Next, the Northern Ontario School of Medicine has a social accountability mandate to improve the health of the people and communities of Northern Ontario.11 Ninety-one percent of students are from the region and reflect its rural nature and ethnic mix, including First Nations and Francophone students. It was the first medical school in the world to require a longitudinal integrated clerkship. All third-year students are assigned to family practices where their clinical learning is determined by the patients who walk through the door of the practice. Sixty-one percent of graduates have chosen family medicine residencies (the largest percentage of any medical school in Canada), and 65% practice in the region.11
A Different Discourse, A Different Movement
In response to the popular medical school rankings that heavily weight research funding and subjective assessments of a school’s reputation, Mullan and colleagues12 ranked medical schools based on three dimensions related to social mission—producing an adequate number of primary care physicians, an adequate distribution of physicians to underserved areas, and a sufficient number of minority physicians. Although somewhat controversial in 2010, this work has gained support from medical schools that are engaged in grant-funded initiatives (see List 1) promoting the importance of medical schools fulfilling a social mission, such as graduating primary care physicians. In each of these initiatives, the discourse within the participating medical school has changed, emphasizing primary care, prevention, public health, and social determinants. The Affordable Care Act accelerated this change, as did the shifting environment both in the companies that purchase health insurance for their employees and among the insurance companies that receive capitated payments. These changes emphasize prevention, wellness, and access to primary care.
List 1 Examples of Grant-Funded Initiatives Promoting the Social Mission of Medical Schools Cited Here...
- Association of Academic Health Centers’ Social Determinants Initiative
- Regional Medical–Public Health Education Centers Initiative funded by the Association of American Medical Colleges–Centers for Disease Control and Prevention Cooperative Agreement (32 schools)
- W.K. Kellogg Foundation–funded Beyond Flexner initiative at the George Washington University School of Public Health and Health Services (6 schools)
- National Institutes of Health–funded Urban Universities for HEALTH Learning Collaborative (5 schools)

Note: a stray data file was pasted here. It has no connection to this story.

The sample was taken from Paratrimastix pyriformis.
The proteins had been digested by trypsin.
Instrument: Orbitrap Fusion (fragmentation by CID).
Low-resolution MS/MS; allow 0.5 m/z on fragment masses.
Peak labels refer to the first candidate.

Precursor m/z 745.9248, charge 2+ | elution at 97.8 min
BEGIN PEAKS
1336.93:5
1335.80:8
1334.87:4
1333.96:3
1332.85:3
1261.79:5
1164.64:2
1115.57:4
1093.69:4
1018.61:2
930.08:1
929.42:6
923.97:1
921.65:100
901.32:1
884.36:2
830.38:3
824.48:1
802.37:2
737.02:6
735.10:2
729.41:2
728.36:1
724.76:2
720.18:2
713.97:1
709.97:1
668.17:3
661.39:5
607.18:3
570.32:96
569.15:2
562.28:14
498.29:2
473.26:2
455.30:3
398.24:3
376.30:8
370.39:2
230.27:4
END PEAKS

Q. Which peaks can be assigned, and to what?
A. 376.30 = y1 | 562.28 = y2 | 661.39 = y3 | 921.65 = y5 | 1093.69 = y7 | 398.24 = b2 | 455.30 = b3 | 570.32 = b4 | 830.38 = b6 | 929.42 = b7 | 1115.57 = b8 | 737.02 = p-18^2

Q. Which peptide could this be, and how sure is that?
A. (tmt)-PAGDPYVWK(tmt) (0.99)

- Primary Care Extension/IMPaCT grant from the Agency for Healthcare Research and Quality and the Commonwealth Fund (18 schools)
- Practical Playbook for Public Health and Primary Care from the de Beaumont Foundation, Duke Community and Family Medicine, and the Centers for Disease Control and Prevention
Financial Strategies for Encouraging Interest in Primary Care
Current health care financing favors “high tech/low touch” medicine, and payment incentives foster students’ exposure to and interest in procedural specialties. This training milieu does not encourage students to pursue careers in primary care. In addition, Medicare graduate medical education (GME) payments support a fixed cap on the number of GME slots, leaving it to the AHCs to determine the ratio of specialty-to-primary-care trainees, a process that may not be responsive to community need or accountable to the public. However, new GME funding proposals may encourage students’ interest in primary care. For example, teaching health centers offer a payment mechanism whereby community-based family medicine residencies, where primary care physicians rather than specialists are the dominant role models, receive federal funding to hire and train family medicine residents.13 In addition, each state’s Medicaid GME contribution can be allocated to funding the residencies needed by the state. In New Mexico, the state legislature passed a bill in 2014 to allocate Medicaid GME funding to primary care residency positions in the state’s federally qualified health centers.14 Unlike federal GME funding through the Centers for Medicare and Medicaid Services, states can determine how these GME funds are allocated, and these Medicaid-funded residency positions can exceed the current cap on federally funded positions.
U.S. medical students’ declining interest in primary care has many sources—the discipline’s comparatively low pay, high student debt, and poor role modeling. Rodríguez and colleagues identified another important factor—medical students’ negative perceptions of family medicine. Even in countries like the United States and Canada, with similarly poor perceptions of family medicine, students’ interest may increase if family medicine role models are ubiquitous and if students are immersed in community-based preceptorships, the longer the better, under the tutelage of family physicians. Today, supporting these changes are a growing number of medical school networks that promote primary care and its sister challenges—medicine’s integration with public health, an investment in community engagement, and the acceptance of medicine’s role in addressing social determinants.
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13. . Section 340H of the Public Health Service Act, as added by Section 5508 of the Patient Protection and Affordable Care Act of 2010:111–148
14. 51 Legislature-State of New Mexico-second session. . House Bill 310. An act making an appropriation to the Human Services Department to fund the creation of primary care residency slots through the Federally Qualified Health Centers Teaching Health Center Program. 2014